Here’s the good news — the support is already there to act on climate. National polling has shown that 63 percent of Latinos think the federal government should act broadly to address global warming, while 8 in 10 Latinos want the President to curb the carbon pollution that causes climate change.

There are also some great opportunities hidden among the challenges. For example, today’s clean energy economy is creating more jobs than the fossil fuel economy. Jobs in the clean energy economy also offer higher wages to a wide range of workers, relative to the broader economy.

Which brings me back to Vegas. While there was no formal climate change discussion on the program, Latino environmental leaders from around the country were sparking conversations in the halls about conservation, climate change, and la comunidad. Advocates from New Mexico's Hispanics Enjoying Camping, Hunting, and Outdoors talked with conference guests about the importance of protecting our public lands. Colorado's Nuestro Rio shared their work protecting the Colorado River and our bond to this precious resource.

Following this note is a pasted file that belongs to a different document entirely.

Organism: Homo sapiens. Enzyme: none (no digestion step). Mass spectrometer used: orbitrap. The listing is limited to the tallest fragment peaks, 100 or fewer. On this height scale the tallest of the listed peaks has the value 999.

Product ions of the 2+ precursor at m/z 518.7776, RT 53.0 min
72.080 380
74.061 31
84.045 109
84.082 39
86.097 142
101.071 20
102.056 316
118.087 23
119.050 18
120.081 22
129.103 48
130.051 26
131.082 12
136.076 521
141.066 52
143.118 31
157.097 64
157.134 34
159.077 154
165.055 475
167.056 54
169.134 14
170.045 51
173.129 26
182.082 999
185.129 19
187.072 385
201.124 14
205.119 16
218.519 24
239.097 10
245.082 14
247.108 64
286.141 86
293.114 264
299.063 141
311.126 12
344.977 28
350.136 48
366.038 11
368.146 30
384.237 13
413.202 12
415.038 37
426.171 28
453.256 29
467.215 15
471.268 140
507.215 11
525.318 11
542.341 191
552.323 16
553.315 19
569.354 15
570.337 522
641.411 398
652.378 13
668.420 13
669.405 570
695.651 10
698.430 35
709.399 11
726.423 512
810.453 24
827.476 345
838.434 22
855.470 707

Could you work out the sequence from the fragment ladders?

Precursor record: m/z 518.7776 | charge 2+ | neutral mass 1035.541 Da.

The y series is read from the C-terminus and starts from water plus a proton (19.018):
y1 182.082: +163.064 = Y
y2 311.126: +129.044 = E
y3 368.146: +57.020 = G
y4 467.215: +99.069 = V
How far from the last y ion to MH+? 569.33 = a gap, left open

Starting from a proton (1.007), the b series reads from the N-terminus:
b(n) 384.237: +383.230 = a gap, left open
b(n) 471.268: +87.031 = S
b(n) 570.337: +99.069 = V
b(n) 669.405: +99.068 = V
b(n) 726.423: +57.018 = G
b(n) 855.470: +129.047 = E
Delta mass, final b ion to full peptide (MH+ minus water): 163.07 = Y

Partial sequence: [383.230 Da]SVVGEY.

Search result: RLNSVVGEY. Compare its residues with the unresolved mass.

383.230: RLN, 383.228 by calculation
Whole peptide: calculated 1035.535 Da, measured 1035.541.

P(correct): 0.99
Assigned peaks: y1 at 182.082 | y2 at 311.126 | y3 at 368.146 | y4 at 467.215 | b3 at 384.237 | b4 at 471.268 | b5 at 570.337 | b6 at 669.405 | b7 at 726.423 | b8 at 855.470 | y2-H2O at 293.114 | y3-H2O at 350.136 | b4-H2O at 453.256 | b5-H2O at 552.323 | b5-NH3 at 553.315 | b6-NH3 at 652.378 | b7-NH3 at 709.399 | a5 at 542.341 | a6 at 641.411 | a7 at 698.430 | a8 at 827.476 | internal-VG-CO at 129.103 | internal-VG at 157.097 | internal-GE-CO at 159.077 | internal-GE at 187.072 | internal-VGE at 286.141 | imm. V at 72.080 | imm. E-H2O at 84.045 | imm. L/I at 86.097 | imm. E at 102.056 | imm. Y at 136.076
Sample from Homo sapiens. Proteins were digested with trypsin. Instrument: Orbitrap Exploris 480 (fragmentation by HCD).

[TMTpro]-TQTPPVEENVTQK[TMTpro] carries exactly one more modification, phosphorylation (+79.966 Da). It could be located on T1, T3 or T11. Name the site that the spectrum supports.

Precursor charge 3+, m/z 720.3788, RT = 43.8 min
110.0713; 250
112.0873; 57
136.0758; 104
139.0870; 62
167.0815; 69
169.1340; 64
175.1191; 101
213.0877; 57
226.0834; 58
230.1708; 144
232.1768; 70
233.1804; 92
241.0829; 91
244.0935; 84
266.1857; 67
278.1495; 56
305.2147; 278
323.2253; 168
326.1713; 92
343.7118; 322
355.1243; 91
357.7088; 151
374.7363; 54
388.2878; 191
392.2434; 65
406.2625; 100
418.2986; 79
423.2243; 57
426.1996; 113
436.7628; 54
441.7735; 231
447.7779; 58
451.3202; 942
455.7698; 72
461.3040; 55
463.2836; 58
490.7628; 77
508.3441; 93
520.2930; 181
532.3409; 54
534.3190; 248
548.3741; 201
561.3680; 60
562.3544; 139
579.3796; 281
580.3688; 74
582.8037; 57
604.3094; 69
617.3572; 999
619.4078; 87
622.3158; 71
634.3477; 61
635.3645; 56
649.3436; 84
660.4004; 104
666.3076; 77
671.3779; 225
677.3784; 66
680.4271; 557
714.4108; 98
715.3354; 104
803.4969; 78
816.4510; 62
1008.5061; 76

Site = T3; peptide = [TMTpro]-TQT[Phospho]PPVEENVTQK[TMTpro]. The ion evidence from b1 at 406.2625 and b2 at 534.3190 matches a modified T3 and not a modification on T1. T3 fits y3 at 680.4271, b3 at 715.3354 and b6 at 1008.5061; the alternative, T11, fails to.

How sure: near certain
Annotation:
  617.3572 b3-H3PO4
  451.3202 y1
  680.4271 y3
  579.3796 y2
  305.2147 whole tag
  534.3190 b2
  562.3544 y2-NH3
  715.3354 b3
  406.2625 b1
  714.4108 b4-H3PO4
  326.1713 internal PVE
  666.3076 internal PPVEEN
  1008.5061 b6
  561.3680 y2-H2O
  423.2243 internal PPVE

EDF also played a role, teaming up with GreenLatinos, Green 2.0, and Nuestro Rio to host a reception and highlight the importance of addressing climate change at a national level. Nearly everyone we spoke with about our work was interested in hearing about solutions and how to do more.

As we participated in conference events last week, Pope Francis reminded us that we “have the duty to protect the earth and ensure its fruitfulness for coming generations.” Latino communities, and our leaders, are no exception. We have a duty to address climate change — protecting our families, our children, and our climate is something we cannot afford to gamble on.

Also posted in Clean Power Plan, Greenhouse Gas Emissions, Jobs, News, Partners for Change, Science| Comments are closed

Six Climate Tipping Points: How Worried Should We Be?

One of the biggest fears about climate change is that it may be triggering events that would dramatically alter Earth as we know it.

Known to scientists as “tipping events,” they could contribute to mass extinction of species, dramatic sea level rise, extensive droughts and the transformation of forests into vast grasslands – among other upheavals our stressed world can ill afford.

Here are the top six climate events scientists worry about today.

1. The Arctic sea ice melts

The melting of the Arctic summer ice is considered to be the single greatest threat, and some scientists think we’ve already passed the tipping point.

As sea ice melts and the Arctic warms, dark ocean water is exposed that absorbs more sunlight, thus reinforcing the warming. The transition to an ice-free Arctic summer can occur rapidly – within decades – and this has geopolitical implications, in addition to a whole ecosystem being disrupted.